INVESTIGATIONS into the challenges confronting engineers of the Scone Bypass have taken place at Bill Rose Sports Complex this week.
Acting Prime Minister and Member for New England Barnaby Joyce said investigations on Thursday showed the “complexities of the major engineering project”.
“We’ve gone through core samples on the path of the bypass and what we have seen is, unsurprisingly, coal at down around 30 metres,” he said.
“What this means is that the structure, as it sits on pylons, has to be able to get a friction from the soil around it because it’s unlikely to be sitting down on granite.
“So this is one of the complexities of getting what will be a major engineering project into Scone.”
Other representatives who joined Mr Joyce included Upper Hunter MP Michael Johnsen, Roads and Maritime Services (RMS) regional manager Anna Zycki and Upper Hunter Shire Council’s Waid Crockett and Wayne Bedggood.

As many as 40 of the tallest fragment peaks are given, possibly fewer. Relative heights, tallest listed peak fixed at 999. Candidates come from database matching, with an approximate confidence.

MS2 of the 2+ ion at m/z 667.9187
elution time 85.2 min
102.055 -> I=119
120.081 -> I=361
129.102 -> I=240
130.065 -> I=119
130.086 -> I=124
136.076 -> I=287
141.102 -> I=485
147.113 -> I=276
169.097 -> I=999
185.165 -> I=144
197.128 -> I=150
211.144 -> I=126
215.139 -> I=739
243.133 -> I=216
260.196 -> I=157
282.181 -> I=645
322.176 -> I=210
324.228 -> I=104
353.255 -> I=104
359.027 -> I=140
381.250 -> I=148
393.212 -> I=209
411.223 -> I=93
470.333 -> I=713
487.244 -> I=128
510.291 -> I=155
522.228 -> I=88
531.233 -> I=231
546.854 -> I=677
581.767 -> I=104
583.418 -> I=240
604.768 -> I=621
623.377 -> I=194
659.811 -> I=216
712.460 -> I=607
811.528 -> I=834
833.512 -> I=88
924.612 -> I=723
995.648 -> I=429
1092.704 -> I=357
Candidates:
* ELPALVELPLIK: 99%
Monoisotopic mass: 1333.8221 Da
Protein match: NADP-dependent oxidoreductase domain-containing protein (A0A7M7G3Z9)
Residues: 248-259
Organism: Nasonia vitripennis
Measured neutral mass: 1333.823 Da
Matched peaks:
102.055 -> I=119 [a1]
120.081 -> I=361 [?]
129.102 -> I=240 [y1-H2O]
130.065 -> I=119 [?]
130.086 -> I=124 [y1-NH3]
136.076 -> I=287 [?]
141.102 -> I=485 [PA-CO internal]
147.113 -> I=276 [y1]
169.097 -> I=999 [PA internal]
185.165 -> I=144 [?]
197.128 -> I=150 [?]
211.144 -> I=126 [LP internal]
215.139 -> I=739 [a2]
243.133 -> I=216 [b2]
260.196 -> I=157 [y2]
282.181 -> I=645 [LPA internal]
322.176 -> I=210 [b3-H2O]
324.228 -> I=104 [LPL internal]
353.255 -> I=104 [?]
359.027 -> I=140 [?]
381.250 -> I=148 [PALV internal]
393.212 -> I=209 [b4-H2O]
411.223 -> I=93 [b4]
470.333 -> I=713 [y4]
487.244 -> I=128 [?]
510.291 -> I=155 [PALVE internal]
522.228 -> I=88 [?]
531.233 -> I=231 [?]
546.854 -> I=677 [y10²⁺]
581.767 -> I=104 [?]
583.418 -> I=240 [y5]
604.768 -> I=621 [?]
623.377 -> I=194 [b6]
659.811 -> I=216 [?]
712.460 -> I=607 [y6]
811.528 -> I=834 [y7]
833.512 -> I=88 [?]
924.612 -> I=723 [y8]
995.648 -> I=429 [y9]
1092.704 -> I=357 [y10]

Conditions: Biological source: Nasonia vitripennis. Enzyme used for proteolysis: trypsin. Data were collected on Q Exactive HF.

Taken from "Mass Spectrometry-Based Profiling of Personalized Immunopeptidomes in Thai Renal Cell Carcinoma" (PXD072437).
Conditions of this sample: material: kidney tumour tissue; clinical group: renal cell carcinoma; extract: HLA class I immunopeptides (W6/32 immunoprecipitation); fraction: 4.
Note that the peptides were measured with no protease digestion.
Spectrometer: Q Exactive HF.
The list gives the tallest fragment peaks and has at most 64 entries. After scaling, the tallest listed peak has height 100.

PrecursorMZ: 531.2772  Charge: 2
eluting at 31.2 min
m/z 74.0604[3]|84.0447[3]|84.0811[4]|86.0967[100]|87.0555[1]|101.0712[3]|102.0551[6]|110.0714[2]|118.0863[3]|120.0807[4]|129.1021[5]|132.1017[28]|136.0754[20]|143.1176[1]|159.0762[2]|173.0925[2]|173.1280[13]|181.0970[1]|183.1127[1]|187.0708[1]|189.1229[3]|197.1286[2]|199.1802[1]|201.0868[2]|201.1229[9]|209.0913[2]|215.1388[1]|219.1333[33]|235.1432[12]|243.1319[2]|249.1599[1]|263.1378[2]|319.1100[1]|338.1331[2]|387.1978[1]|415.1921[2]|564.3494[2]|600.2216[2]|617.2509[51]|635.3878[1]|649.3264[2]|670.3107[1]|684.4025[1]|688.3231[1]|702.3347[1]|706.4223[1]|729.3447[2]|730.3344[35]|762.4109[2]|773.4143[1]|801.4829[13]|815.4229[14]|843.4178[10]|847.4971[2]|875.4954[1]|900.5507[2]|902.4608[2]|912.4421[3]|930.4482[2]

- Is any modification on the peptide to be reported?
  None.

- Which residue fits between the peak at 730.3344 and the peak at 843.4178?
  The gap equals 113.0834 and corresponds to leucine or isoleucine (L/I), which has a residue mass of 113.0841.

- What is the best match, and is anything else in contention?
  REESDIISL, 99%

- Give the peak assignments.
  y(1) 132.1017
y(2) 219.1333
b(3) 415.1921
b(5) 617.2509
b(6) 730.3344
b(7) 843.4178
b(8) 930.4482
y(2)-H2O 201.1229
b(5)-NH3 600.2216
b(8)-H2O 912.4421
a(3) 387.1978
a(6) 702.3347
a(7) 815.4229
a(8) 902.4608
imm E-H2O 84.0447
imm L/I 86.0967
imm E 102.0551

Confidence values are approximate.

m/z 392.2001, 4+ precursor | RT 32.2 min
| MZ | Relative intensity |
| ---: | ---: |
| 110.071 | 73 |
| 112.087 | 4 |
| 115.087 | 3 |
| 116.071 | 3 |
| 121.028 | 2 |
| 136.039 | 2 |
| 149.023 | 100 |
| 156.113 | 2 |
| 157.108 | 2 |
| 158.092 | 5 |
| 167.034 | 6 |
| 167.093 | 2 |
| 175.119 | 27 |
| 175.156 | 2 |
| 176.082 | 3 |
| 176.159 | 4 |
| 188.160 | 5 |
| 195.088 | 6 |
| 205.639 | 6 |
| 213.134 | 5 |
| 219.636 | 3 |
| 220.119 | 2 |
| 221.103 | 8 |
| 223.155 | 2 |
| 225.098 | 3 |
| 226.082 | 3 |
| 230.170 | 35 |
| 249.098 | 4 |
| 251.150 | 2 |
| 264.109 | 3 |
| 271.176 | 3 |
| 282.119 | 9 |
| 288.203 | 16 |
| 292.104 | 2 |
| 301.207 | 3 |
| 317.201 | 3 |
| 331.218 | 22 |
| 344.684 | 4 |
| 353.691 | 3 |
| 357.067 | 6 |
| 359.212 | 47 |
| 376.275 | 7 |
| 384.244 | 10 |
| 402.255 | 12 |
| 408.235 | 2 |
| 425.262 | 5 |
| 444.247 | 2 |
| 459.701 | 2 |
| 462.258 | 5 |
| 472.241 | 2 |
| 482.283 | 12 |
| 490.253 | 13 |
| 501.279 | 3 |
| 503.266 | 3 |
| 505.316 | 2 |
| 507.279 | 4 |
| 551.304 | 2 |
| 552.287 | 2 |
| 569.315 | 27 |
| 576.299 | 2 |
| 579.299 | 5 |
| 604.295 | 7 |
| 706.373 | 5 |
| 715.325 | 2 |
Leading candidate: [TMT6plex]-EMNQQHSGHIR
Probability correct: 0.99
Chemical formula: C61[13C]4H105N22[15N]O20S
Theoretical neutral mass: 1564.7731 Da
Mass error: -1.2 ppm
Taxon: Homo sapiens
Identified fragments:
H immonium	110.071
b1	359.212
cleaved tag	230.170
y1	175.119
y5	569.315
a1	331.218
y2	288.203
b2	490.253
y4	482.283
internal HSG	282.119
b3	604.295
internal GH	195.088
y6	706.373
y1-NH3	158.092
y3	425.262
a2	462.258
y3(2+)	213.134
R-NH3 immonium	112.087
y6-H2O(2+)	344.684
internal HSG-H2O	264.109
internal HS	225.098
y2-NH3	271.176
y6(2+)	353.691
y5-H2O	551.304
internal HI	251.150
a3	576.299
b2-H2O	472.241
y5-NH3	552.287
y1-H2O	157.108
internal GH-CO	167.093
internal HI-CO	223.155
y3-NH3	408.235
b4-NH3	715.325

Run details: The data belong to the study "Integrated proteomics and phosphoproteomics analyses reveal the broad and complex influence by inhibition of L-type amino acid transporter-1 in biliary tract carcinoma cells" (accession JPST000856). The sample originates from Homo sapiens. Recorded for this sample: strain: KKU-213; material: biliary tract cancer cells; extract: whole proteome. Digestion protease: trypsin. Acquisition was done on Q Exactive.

Mr Joyce said the investigations were proof that there would be no “mucking about” with the bypass.
“Being here with Michael Johnsen [shows] that this has really started,” he said.
“This is a $120 million project and is no longer a figment of people’s imaginations.
“My job is to work with Michael and make sure that all the funds are available.”
Ms Zycki added that the RMS had “a lot to achieve” in the next 12 months.
“The investigations that we’re doing here, the geo-technical and others, are all being done as part of the process,” she said.
“The design [of the bypass] is progressing well, I’m very happy with how that is all moving ahead.
“We should see some more activity over the next few months as we do more investigations.
“A lot of it is design work; we’ll be coming back to council and keeping them up-to-date on a regular basis on the work that we’re doing.”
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